subforms of the macro call (including but not limited to subforms of the
generalized variable reference) are evaluated exactly as many times as
they appear in the source program, and in exactly the same order as they
appear in the source program. Explicitly state that for the macros
CHECK-TYPE, ASSERT, CTYPECASE, and CCASE, that rule is followed except
where CLtL specifies to the contrary.
In this context, "subform" means a form (that is, something whose
syntactic use is such that it will be evaluated) that is nested inside
another form. It does not mean any object nested inside a form
regardless of syntactic context.
For example, PUSH is expected to behave as if described as:
(PUSH Item Place) is roughly equivalent to
(SETF Place (CONS Item Place)) except that the subforms of Place
are evaluated only once, and Item is evaluated before Place."
The phase "subforms of the reference" which appears several times in
CLtL should be made more specific to be "subforms of the macro call,"
referring to the entire form that calls the generalized-variable
This is the unstated intention of the page 97-100 discussion of
generalized-variable referencing macros, and indeed the intended
definition of "obvious semantics" for all macros.
Many implementations do not currently follow this evaluation order. In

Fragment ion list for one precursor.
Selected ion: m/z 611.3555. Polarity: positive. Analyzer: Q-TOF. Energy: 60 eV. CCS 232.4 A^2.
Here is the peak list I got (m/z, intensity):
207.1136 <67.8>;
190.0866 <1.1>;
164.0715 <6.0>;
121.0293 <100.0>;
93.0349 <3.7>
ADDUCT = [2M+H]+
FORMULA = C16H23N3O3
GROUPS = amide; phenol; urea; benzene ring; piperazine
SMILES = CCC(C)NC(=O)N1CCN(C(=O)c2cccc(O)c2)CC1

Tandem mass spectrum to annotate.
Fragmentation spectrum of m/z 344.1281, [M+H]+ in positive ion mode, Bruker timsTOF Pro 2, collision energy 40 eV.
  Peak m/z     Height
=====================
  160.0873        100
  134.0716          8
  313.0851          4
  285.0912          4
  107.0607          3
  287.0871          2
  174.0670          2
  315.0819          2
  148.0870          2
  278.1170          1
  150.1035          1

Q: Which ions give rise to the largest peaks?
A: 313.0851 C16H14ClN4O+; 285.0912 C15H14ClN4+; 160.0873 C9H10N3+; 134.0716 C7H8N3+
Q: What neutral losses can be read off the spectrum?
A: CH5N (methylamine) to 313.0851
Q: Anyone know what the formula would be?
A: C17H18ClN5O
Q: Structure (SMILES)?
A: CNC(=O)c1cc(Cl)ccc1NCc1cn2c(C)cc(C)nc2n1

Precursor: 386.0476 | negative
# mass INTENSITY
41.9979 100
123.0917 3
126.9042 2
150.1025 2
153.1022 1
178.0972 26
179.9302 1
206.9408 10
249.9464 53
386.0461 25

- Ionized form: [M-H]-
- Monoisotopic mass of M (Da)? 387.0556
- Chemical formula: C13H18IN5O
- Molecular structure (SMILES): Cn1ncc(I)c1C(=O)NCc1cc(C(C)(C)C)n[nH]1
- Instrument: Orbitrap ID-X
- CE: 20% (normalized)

the form (PUSH Item Place), Lucid, Franz, Kyoto and Xerox evaluate Place
then Item. Symbolics evaluates Item then Place.
For example, in Franz:
(macroexpand '(push (ref1) (car (ref2))))
(LET* ((#:G8 (REF2))
(#:G7 (CONS (REF1) (CAR #:G8))))
(EXCL::.INV-CAR #:G8 #:G7))
In Symbolics Common Lisp, it returns:
(LET* ((#:G5 (REF1))
(SYS:RPLACA2 #:G4 (VALUES (CONS #:G5 (CAR #:G4)))))
Minimal, PUSH etc. could simply be defined by the appropriate macros.
Cost of non-adoption:
Obvious programs may be non-portable, although it should be rare that
order of evaluation will affect actual operation.
The implementation and semantics of PUSH become obvious to all.
Common Lisp defines order of evaluation as left-to-right; this
clarification ensures consistency across the language.
David Moon (Symbolics) argues that the unstated intention of page 99
is the definition of the language, while admitting that:
"The quoted paragraphs could be taken to restrict order of evaluation
only of the subforms of (CAR (ref2)), not all of the subforms of the
However, the second to last paragraph on page 99
As an example of these semantic rules, in the generalized-variable
reference (setf reference value), the value form must be evaluated
after all the subforms of the reference because the value form
appears to the right of them.
makes it clear, if it is still talking about the same semantic rules,
that in this context the phrase "generalized-variable reference" was
meant to refer to the entire macro call, not just the Place, and that
order of evaluation rules are not limited to subforms of Places. We
suggest that the next specification of Common Lisp should adopt more
No performance impact is expected; while some macro expansions may
appear to be more verbose, most compilers deal reasonably with the
required order of evaluation.